Financial and Monetary Systems

Understanding Russia’s currency troubles

Adrian Monck
Managing Director, World Economic Forum Geneva
Share:
Our Impact
What's the World Economic Forum doing to accelerate action on Financial and Monetary Systems?
The Big Picture
Explore and monitor how Banking and Capital Markets is affecting economies, industries and global issues
A hand holding a looking glass by a lake
Crowdsource Innovation
Get involved with our crowdsourced digital platform to deliver impact at scale
Stay up to date:

Banking and Capital Markets

How do we understand the sudden collapse of the Russian ruble? The trigger, explained by Leonid Bershidsky, appears to have been a massive bond issue on 12 December 2014.

Russia’s state-owned oil company, Rosneft, raised 625 billion rubles ($10.8 billion at that day’s exchange rate) with a bond issue that had a lower yield than Russian government bonds of similar maturity.

Russia’s Central Bank agreed to accept the bonds as collateral, so any banks buying these bonds could borrow against them. (Rosneft denies any role in the crisis.)

But why is Russia so vulnerable? One answer came from Paul Krugman, who has studied currency crises since 1979:

[Russia] has, after all, run large current surpluses over time; overall, it’s a creditor, not a debtor nation. But there are a lot of external debts all the same, reflecting private sector borrowing — and foreign currency reserves are dropping fast in part thanks to private capital flight.

What this reminds me of was one of the corners of the 1980s Latin American debt crisis, which preoccupied me during my year in Washington back in 1982-3. Venezuela then, like Russia now, was a petro-economy which had consistently run external surpluses. But it was nonetheless a vulnerable debtor, because all those external surpluses and more had in effect been recycled into overseas assets…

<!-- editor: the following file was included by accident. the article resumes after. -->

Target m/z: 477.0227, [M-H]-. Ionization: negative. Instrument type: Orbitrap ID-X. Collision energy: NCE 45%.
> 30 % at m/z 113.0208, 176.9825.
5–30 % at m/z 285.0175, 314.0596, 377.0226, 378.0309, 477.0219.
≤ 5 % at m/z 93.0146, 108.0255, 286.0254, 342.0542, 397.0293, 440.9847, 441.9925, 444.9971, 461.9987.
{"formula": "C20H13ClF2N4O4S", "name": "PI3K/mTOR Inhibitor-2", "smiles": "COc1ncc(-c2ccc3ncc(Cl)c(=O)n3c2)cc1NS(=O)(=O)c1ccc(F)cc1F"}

Krugman sees this as a classic emerging market currency crisis:

When you have big balance-sheet problems involving foreign-currency debt, an interest-rate hike that tries to discourage capital flight damages the economy, and hence those same balance sheets, from another direction, and it’s common, even standard, for the effort to fail.

For those arguing that the collapse in the oil price is broadly beneficial, Russia’s plight is a counterpoint. As Gavyn Davies writes in the FT:

If there is a really dark side to this oil shock, it is likely to stem not from the developed economies, but from its destabilising effects on Russia…and some other oil producers in the emerging world. That is what transpired, eventually, in the oil shock of 1997/98.

A collapse of the Russian economy, with its dangerous political consequences, is the most important reason to worry that the “idiotic optimists” will be wrong about the beneficial market impact of the 2014 oil shock.

 

Don't miss any update on this topic

Create a free account and access your personalized content collection with our latest publications and analyses.

Sign up for free

License and Republishing

World Economic Forum articles may be republished in accordance with the Creative Commons Attribution-NonCommercial-NoDerivatives 4.0 International Public License, and in accordance with our Terms of Use.

The views expressed in this article are those of the author alone and not the World Economic Forum.

Share:
World Economic Forum logo
Global Agenda

The Agenda Weekly

A weekly update of the most important issues driving the global agenda

Subscribe today

You can unsubscribe at any time using the link in our emails. For more details, review our privacy policy.

What just happened at the IMF and World Bank Spring Meetings?

Kate Whiting

April 23, 2024

About Us

Events

Media

Partners & Members

  • Join Us

Language Editions

Privacy Policy & Terms of Service

© 2024 World Economic Forum